Ray Paulick<br>Editor-in-Chief

Ray Paulick

Golden Years

The best news to come out of Smarty Land is an indication from his connections that the Kentucky Derby (gr. I) and Preakness (gr. I) winner will race next year as a 4-year-old.

Win or lose come Belmont Stakes (gr. I) day June 5, Smarty Jones is a racing star who has given the sport a refreshing jolt of mainstream popularity. But new fans or those who have simply rediscovered the sport will feel betrayed if the son of Elusive Quality is whisked off to the breeding shed prematurely, which happens all too frequently when tens of millions of dollars are in play for stallion syndication or acquisition.

Secretariat ended a 25-year Triple Crown drought in 1973 and retired to stud at Kentucky's Claiborne Farm for the 1974 breeding season. Some observers had nagging doubts about the true merits of Secretariat because he had limited racing experience against older horses and didn't carry the weight that some of the great champions of the past shouldered in major handicap events. All because he didn't race at four.

It doesn't have to happen that way.

Back-to-back Triple Crown winners Seattle Slew and Affirmed both raced at four, enhancing their reputations as racehorses and sire prospects. The 1978 Marlboro Cup Handicap (gr. I) was a dream matchup of the two Triple Crown winners, with the 4-year-old Seattle Slew beating the year-younger Affirmed. But it was another match of the Triple Crown winners that really had the racing world buzzing.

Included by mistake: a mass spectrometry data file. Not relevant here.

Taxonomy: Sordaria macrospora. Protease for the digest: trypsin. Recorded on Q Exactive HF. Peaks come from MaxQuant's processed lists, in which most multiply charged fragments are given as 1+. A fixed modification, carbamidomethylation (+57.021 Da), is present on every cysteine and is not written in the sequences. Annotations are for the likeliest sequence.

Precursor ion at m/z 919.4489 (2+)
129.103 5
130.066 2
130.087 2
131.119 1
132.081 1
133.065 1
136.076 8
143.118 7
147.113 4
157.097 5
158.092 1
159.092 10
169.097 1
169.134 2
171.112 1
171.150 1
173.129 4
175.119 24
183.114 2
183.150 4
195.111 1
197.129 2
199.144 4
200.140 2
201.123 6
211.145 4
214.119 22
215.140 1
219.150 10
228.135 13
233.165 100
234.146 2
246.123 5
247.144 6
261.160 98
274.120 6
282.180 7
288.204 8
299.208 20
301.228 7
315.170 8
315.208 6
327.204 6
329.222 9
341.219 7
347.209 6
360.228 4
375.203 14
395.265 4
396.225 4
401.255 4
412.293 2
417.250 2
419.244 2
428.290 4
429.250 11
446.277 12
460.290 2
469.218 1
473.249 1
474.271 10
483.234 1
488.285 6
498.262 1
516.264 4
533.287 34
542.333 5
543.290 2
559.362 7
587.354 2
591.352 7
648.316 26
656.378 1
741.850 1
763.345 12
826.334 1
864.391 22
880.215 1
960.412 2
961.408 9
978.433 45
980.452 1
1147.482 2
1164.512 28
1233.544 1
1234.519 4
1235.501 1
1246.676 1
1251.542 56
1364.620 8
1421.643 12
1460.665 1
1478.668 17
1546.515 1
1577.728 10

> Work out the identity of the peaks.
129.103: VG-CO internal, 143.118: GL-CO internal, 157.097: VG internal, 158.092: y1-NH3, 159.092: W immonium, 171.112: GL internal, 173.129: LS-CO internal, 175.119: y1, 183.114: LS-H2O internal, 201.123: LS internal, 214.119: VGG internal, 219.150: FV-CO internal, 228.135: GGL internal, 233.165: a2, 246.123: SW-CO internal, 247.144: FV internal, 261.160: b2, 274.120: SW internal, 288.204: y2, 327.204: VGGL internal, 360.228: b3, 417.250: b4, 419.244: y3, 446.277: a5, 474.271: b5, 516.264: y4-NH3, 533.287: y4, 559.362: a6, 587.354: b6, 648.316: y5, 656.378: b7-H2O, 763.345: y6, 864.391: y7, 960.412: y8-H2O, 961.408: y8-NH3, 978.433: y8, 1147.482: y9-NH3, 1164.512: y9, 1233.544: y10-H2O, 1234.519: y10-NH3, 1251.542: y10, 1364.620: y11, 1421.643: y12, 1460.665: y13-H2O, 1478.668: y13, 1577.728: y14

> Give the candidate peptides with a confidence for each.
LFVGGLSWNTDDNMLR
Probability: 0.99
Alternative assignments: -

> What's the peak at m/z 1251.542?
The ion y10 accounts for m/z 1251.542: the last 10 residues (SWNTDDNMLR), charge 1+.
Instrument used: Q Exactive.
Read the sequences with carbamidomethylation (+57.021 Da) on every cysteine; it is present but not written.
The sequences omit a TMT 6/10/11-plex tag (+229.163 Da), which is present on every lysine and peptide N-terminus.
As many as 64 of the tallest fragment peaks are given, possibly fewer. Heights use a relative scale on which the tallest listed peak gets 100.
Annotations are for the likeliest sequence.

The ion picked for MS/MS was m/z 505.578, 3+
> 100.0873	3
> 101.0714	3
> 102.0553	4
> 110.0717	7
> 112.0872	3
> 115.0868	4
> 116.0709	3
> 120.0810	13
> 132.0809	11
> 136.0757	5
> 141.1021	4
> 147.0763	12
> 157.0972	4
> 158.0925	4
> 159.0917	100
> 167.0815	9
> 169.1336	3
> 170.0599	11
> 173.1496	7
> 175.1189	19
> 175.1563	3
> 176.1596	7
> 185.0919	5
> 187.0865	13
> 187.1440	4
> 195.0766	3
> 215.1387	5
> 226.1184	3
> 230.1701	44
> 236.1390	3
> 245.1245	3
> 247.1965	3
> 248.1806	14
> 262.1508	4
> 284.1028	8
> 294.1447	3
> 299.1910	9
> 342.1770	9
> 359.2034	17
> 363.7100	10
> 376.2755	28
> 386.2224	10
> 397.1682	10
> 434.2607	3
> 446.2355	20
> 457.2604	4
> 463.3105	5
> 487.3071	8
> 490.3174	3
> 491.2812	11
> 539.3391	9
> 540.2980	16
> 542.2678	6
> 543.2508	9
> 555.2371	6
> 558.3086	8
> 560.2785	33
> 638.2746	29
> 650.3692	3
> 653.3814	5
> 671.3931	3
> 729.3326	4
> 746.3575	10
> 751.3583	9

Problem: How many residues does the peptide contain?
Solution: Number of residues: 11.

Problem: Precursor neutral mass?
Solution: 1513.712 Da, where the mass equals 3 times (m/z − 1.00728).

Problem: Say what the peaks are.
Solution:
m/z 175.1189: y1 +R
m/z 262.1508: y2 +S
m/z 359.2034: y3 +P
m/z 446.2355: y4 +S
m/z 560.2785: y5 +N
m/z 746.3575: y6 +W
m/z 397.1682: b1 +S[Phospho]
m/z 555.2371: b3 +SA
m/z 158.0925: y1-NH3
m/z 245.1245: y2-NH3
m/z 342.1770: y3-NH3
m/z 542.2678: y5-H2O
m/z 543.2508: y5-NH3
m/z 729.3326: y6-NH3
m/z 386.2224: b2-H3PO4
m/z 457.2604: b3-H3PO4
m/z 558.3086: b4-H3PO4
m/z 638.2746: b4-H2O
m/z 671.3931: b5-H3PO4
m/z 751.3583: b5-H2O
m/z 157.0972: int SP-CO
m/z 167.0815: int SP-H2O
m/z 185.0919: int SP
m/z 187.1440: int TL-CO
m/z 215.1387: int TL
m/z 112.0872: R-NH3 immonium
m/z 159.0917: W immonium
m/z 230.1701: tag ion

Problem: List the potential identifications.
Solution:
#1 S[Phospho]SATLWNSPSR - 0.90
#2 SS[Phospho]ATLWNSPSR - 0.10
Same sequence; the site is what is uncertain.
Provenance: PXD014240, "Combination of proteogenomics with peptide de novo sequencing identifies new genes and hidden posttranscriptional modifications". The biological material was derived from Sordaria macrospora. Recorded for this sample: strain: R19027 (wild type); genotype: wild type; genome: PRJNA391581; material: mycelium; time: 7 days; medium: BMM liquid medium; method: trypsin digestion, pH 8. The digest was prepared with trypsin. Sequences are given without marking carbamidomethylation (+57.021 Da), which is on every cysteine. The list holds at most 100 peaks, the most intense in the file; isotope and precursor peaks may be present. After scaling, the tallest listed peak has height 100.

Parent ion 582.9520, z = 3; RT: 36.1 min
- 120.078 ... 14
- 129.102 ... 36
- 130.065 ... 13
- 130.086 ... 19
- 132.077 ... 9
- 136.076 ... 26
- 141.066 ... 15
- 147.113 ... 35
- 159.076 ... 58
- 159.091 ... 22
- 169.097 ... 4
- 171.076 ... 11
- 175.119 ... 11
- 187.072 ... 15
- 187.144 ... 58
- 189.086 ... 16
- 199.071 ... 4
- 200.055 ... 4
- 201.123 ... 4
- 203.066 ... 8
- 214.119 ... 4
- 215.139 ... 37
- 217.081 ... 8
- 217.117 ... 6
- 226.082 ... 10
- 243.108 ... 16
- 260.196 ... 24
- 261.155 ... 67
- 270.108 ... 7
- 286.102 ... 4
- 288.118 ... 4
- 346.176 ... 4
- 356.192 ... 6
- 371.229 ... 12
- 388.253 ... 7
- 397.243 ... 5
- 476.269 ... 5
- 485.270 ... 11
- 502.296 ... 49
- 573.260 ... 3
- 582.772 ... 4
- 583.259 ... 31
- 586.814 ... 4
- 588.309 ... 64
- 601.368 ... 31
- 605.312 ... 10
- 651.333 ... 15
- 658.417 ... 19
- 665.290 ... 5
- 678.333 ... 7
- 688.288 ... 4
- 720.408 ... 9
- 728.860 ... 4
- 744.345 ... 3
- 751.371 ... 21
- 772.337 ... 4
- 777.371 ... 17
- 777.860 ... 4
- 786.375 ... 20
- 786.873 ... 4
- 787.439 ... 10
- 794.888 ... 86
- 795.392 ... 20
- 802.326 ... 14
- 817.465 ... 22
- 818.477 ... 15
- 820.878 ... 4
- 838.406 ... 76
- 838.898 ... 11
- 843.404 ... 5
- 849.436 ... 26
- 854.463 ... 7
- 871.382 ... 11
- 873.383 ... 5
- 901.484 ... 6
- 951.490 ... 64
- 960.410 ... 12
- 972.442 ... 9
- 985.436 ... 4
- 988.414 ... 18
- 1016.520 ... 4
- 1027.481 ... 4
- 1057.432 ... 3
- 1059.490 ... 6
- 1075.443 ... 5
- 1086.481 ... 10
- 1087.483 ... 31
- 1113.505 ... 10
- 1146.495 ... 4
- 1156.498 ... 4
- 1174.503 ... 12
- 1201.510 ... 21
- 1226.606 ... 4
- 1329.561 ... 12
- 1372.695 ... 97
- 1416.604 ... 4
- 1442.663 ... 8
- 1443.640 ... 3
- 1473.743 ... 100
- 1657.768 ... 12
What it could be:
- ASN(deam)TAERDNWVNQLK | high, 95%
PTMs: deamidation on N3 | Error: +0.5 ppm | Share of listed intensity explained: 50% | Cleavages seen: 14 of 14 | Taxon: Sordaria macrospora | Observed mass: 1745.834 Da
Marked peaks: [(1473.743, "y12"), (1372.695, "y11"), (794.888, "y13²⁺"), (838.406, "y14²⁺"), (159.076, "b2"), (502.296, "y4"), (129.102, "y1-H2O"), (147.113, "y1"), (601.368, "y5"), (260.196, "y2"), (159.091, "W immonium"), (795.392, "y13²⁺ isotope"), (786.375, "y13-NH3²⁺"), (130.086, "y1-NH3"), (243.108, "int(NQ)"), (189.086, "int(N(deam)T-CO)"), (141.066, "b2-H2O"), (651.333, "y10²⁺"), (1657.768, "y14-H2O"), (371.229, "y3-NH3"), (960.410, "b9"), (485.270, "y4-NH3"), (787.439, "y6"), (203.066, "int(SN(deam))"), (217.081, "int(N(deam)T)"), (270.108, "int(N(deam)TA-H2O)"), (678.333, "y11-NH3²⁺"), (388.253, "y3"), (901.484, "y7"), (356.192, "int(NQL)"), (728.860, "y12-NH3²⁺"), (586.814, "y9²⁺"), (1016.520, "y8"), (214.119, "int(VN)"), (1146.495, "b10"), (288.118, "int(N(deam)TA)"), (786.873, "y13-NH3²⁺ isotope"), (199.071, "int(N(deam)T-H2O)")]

In that race, the Jockey Club Gold Cup (gr. I), then run at 1 1/2 miles, Seattle Slew was the 3-5 favorite with Affirmed and Harbor View Farm stablemate Life's Hope second choice in the wagering at 2-1. Life's Hope was entered by trainer Laz Barrera to pressure Seattle Slew on the front end, something that didn't happen when Slew coasted in the Marlboro Cup. Seattle Slew broke through the gate before the start, then rushed off to an early lead once reloaded. Surprisingly, both Affirmed and Life's Hope went after him. It turns out the saddle had slipped on Affirmed, and jockey Steve Cauthen was unable to harness his speed. Affirmed was running virtually out of control.

The fractional times were more fitting for a sprint or mile race -- :22 3/5 for the opening quarter-mile, :45 1/5 for the half, and 1:09 2/5 for six furlongs. Approaching the far turn, long after Life's Hope faded, Affirmed had had enough, but Seattle Slew kept going. When the proven stayer Exceller came to him, ordinary Thoroughbreds would have folded, but Angel Cordero Jr. was riding a horse that was far from ordinary. Slew fought back in an unforgettable stretch duel, giving Exceller a half-length advantage at the furlong marker, then fighting back to just miss by a nose. By so doing, Seattle Slew earned almost as much respect as in any of his victories.

Though Affirmed was beaten twice by Seattle Slew, he got the nod as Horse of the Year in 1978. One year later, he demonstrated the advantage that 4-year-olds have over their younger rivals, stringing together victories in his final seven races and defeating that year's 3-year-old champion, Spectacular Bid, by three-quarters of a length, in a front-running triumph in the Jockey Club Gold Cup. It was a racing year many fans have long remembered.

The following year, 1980, was almost as exciting. Spectacular Bid, whose Triple Crown bid failed, also came back as a 4-year-old. He swept all nine of his races, winning from coast-to-coast and ending his career with a rare walkover in the Woodward Stakes (gr. I) when no one stepped forward to challenge him.

For many racing fans, 1978, '79, and '80 was the golden era of racing. Wouldn't it be nice to see something like that again?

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